90 C = 194 F.  Proteins denature at temperatures lower than that, so I wouldn't expect to see any issues with an inadequate "hot break."  The vacuum-evaporation systems simply reduce the surface tension required for boiling, and thereby reduce the energy (and $$) needed to produce beer.

You may remember one of the BJCP exam questions had to do with explaining why boiling wort was important to making good beer, namely:
  • Extracts, isomerizes, and dissolves the hop alpha acids
  • Stops enzymatic activity
  • Kills bacteria, fungi, and wild yeast
  • Coagulates undesired proteins and polyphenols in the hot break
  • Evaporates undesirable harsh hop oils, sulfur compounds, ketones, and esters
  • Promotes the formation of melanoidins and caramelizes some of the wort sugars
  • Evaporates water vapor, condensing the wort to the proper volume and gravity

You're still achieving all these goals with a vac-evap system.  Pretty brilliant, those German systems, I'd say.

Offline FirstStateBrewer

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Re: Brewers have all kinds of beliefs
« Reply #25 on: April 24, 2012, 07:20:54 AM »
90 C = 194 F.  Proteins denature at temperatures lower than that, so I wouldn't expect to see any issues with an inadequate "hot break."  The vacuum-evaporation systems simply reduce the surface tension required for boiling, and thereby reduce the energy (and $$) needed to produce beer.

You may remember one of the BJCP exam questions had to do with explaining why boiling wort was important to making good beer, namely:
  • Extracts, isomerizes, and dissolves the hop alpha acids
  • Stops enzymatic activity
  • Kills bacteria, fungi, and wild yeast
  • Coagulates undesired proteins and polyphenols in the hot break
  • Evaporates undesirable harsh hop oils, sulfur compounds, ketones, and esters
  • Promotes the formation of melanoidins and caramelizes some of the wort sugars
  • Evaporates water vapor, condensing the wort to the proper volume and gravity

You're still achieving all these goals with a vac-evap system.  Pretty brilliant, those German systems, I'd say.
That's great info!  Thanks!
Scott B

Offline a10t2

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Re: Brewers have all kinds of beliefs
« Reply #26 on: April 24, 2012, 07:54:23 AM »
The tour guide didn't mention anything like that and it was back in 2002, so I don't know if that device would have been around back then.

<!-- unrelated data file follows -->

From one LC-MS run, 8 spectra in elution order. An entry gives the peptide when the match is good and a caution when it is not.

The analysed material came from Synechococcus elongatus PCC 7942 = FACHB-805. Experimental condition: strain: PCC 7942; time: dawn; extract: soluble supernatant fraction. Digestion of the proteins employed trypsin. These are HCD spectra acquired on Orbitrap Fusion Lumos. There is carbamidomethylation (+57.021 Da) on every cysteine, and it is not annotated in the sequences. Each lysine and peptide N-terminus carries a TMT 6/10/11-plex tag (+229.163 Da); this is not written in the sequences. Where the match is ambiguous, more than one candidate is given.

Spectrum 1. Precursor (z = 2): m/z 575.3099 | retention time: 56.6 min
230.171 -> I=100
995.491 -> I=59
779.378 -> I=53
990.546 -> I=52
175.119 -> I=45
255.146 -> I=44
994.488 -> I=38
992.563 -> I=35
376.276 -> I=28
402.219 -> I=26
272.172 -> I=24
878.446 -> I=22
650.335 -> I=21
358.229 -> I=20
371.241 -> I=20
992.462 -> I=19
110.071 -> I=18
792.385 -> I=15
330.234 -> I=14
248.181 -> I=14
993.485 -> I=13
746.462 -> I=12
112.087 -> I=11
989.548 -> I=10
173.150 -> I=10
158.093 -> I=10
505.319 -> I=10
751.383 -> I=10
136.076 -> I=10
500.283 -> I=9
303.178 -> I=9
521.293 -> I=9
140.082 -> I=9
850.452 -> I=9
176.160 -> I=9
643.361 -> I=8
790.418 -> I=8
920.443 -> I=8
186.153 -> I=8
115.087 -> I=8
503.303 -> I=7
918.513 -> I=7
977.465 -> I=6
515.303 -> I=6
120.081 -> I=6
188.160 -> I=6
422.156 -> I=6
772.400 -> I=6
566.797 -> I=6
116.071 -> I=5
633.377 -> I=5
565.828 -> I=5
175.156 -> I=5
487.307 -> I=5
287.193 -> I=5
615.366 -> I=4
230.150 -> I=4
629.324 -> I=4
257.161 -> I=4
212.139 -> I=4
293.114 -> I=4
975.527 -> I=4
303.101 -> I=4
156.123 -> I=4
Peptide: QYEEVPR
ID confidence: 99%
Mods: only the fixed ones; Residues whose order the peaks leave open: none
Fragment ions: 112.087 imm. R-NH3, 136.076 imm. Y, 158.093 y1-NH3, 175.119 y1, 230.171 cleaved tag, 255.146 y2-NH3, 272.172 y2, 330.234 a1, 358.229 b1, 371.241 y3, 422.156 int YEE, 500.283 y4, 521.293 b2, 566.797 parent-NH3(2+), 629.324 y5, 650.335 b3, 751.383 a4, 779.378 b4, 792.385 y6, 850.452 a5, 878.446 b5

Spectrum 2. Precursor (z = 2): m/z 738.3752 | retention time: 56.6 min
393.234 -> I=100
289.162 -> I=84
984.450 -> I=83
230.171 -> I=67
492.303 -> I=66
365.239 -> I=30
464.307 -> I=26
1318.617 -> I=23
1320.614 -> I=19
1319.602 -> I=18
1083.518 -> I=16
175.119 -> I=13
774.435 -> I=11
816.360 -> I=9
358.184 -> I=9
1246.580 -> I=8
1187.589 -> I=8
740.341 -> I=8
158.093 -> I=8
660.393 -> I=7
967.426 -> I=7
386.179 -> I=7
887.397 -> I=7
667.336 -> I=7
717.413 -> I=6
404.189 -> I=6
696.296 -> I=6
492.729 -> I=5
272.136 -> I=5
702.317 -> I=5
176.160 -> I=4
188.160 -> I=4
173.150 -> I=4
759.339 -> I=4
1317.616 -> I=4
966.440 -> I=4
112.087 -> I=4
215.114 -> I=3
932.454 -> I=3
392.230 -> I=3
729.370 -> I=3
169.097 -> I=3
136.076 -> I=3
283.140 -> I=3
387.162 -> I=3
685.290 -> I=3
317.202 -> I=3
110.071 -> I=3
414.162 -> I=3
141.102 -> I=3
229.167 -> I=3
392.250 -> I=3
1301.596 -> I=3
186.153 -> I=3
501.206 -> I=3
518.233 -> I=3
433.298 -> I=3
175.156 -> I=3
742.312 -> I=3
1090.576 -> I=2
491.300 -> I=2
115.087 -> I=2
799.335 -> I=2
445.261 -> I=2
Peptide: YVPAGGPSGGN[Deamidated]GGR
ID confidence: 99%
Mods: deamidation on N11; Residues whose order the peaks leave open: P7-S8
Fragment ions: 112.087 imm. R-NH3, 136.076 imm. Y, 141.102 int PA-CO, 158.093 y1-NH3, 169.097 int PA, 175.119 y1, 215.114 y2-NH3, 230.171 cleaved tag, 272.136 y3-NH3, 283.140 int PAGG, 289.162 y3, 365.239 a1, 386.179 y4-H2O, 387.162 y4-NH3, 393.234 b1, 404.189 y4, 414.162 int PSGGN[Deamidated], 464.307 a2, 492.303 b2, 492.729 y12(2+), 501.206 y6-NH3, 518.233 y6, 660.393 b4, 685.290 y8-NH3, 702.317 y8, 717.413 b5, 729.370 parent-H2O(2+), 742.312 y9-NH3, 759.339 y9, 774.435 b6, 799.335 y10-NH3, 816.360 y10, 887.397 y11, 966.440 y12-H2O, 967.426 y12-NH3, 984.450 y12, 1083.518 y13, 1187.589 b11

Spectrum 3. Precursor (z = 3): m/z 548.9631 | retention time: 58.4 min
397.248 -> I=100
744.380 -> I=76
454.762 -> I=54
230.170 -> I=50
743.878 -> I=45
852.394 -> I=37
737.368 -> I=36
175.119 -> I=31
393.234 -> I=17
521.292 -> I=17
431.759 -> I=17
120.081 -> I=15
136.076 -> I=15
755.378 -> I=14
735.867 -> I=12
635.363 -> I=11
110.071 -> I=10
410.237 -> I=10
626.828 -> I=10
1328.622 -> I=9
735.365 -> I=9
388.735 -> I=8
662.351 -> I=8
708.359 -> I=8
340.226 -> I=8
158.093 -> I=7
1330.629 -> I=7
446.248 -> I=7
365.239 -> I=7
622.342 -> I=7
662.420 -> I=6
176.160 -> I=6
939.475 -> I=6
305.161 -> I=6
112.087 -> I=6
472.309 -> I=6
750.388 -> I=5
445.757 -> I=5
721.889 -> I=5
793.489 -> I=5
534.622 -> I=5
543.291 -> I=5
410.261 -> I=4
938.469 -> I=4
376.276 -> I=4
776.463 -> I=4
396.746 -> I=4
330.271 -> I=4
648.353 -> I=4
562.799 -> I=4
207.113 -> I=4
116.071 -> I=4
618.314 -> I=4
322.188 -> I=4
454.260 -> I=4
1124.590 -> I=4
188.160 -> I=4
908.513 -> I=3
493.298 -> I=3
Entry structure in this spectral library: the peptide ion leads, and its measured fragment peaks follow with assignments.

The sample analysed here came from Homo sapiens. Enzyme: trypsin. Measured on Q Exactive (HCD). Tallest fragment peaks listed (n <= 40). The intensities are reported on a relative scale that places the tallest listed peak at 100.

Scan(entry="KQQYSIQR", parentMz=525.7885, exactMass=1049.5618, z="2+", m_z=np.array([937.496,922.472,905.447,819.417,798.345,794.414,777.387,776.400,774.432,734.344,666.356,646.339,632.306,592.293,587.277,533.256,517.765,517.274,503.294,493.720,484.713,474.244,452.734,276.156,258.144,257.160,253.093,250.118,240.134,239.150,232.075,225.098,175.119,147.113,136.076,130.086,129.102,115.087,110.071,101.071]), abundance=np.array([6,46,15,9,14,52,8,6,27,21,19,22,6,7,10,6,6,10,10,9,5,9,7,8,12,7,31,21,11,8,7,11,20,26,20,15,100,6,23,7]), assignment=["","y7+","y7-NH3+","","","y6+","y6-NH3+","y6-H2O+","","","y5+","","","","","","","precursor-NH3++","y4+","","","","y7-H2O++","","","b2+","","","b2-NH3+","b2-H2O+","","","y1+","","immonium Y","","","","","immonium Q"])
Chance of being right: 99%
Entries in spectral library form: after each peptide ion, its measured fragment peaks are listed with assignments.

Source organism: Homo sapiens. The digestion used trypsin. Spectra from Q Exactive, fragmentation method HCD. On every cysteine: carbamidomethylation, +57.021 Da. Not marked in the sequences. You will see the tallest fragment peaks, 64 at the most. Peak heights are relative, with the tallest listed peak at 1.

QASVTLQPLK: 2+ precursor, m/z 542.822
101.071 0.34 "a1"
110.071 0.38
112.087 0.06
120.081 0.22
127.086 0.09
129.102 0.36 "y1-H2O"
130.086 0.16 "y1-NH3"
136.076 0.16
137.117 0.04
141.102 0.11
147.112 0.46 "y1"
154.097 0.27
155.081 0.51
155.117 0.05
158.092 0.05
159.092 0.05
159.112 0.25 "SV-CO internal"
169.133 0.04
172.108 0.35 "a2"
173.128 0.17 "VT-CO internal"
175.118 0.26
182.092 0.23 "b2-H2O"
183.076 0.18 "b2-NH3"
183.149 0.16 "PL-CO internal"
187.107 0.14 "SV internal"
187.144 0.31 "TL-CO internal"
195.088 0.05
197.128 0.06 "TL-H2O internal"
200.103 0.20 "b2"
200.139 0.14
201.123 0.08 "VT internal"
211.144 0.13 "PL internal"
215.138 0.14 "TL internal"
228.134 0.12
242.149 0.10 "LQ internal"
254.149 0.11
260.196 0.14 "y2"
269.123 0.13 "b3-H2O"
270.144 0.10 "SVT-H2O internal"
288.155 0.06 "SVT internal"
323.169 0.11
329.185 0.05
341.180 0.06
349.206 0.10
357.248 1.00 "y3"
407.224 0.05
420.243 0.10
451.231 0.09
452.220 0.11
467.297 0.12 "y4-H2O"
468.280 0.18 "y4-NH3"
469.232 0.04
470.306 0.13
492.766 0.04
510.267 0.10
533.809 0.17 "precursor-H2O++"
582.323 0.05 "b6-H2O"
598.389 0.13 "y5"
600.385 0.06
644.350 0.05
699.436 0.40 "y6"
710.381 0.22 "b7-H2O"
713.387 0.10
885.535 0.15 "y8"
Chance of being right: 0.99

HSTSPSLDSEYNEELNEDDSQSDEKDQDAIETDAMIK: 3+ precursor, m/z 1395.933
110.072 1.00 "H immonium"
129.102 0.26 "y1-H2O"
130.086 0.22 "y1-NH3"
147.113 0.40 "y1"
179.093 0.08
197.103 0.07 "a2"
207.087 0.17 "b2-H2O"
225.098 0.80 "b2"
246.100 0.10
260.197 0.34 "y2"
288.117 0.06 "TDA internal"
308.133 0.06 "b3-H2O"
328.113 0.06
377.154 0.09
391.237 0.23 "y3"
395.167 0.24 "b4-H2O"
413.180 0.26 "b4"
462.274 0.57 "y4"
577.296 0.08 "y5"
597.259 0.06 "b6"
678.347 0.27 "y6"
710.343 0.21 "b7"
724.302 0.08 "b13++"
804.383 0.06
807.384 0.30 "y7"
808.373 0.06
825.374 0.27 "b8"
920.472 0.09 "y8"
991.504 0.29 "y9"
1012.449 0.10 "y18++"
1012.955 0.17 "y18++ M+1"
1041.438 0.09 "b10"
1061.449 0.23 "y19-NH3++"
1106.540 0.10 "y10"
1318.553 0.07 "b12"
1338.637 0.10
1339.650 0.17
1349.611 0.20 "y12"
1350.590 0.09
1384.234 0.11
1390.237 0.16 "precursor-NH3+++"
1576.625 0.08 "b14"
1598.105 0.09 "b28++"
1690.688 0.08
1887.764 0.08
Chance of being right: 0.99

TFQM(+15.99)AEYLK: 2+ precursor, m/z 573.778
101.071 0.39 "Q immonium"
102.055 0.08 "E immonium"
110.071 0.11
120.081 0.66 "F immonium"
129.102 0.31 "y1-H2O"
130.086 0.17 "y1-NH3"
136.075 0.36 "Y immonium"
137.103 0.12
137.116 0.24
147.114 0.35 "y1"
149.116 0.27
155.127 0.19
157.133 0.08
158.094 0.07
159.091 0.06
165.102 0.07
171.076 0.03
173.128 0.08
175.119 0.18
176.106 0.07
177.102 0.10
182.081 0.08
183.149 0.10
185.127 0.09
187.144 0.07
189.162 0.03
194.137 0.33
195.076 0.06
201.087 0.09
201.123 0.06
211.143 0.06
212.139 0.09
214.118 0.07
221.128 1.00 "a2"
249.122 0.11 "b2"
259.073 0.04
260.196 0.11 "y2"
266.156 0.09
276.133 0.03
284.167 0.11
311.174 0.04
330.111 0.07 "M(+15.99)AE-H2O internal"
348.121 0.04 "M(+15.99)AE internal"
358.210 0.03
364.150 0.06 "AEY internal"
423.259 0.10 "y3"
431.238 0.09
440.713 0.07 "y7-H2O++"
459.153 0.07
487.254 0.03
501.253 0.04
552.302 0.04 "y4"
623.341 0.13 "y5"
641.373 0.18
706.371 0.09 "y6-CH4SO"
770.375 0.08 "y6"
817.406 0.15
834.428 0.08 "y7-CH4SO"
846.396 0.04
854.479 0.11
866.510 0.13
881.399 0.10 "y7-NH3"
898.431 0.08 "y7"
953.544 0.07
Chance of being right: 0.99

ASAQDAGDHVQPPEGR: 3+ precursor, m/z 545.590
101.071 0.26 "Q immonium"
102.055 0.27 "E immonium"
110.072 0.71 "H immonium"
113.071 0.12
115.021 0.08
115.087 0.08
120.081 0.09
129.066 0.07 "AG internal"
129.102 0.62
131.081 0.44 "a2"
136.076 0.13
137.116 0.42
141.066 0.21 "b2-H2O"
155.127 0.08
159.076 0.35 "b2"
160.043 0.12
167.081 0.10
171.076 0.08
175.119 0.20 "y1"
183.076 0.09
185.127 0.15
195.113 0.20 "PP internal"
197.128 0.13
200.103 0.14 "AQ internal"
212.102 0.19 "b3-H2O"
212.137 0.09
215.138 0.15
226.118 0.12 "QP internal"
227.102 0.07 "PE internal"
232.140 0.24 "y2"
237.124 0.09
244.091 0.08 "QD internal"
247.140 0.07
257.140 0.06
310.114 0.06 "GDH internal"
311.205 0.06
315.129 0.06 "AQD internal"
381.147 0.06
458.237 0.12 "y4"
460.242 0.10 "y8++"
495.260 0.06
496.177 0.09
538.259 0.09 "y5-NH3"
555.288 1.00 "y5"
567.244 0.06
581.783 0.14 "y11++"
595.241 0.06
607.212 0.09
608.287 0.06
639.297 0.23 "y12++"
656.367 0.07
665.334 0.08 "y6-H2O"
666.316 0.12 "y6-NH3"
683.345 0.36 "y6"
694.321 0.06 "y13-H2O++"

Here in the US, the big lager breweries have been using them since at least the 80s.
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Offline FirstStateBrewer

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Re: Brewers have all kinds of beliefs
« Reply #27 on: April 24, 2012, 08:01:11 AM »
The tour guide didn't mention anything like that and it was back in 2002, so I don't know if that device would have been around back then.

Here in the US, the big lager breweries have been using them since at least the 80s.
Really?  Well, maybe that solves the puzzle, then!  Thanks!
Scott B

Offline narcout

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Re: Brewers have all kinds of beliefs
« Reply #28 on: April 28, 2012, 04:29:57 PM »
  • Promotes the formation of melanoidins and caramelizes some of the wort sugars

Everything I've read suggests that sugars do not caramelize during normal wort boiling.  The temperature is too low. 

Offline nateo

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Re: Brewers have all kinds of beliefs
« Reply #29 on: April 28, 2012, 05:17:47 PM »
Everything I've read suggests that sugars do not caramelize during normal wort boiling.  The temperature is too low.

Well, if it looks like a duck, and quacks like a duck. . .

From: http://brewery.org/library/Maillard_CS0497.html
"MAILLARD browning reactions involve simple sugars and amino acids and simple peptides. They proceed during the kilning of malt, and during wort boiling. They begin to occur at lower temperatures and at higher dilutions than caramelisation. The rate can increase by 2-3 times for each 10C rise in temperature. However even long term storage of malt extract will Maillard-brown at room temperature. Prize winning dark beers have been coloured by this method as they had none of the harshness of some high temperature Maillard reactions in roasted malts.

Maillard reactions have three basic phases. 1/The initial reaction is the condensation of an amino acid with a simple sugar, which loses a molecule of water to form N-substituted aldosylamine. This is unstable and undergoes the famous "Amadori rearrangement" to form "1-amino-1-deoxy-2-ketoses" (known as "ketosamines") which can undergo complex subsequent dehydration, fission and polymerization reactions.

But wait, I here you say! "A sugar loses a water molecule and undergoes further dehydration?" Sounds like a Caramelisation reaction?

*And it is!* One of the reasons Caramel and Maillard reactions are confused in brewing and food processing literature is that one of the Maillard paths is a simple Caramel reaction, catalysed by amino acids. But now in Maillard, there are a few guys called Schiff, Amadori and Strecker in your beer!"
« Last Edit: April 28, 2012, 05:19:24 PM by nateo »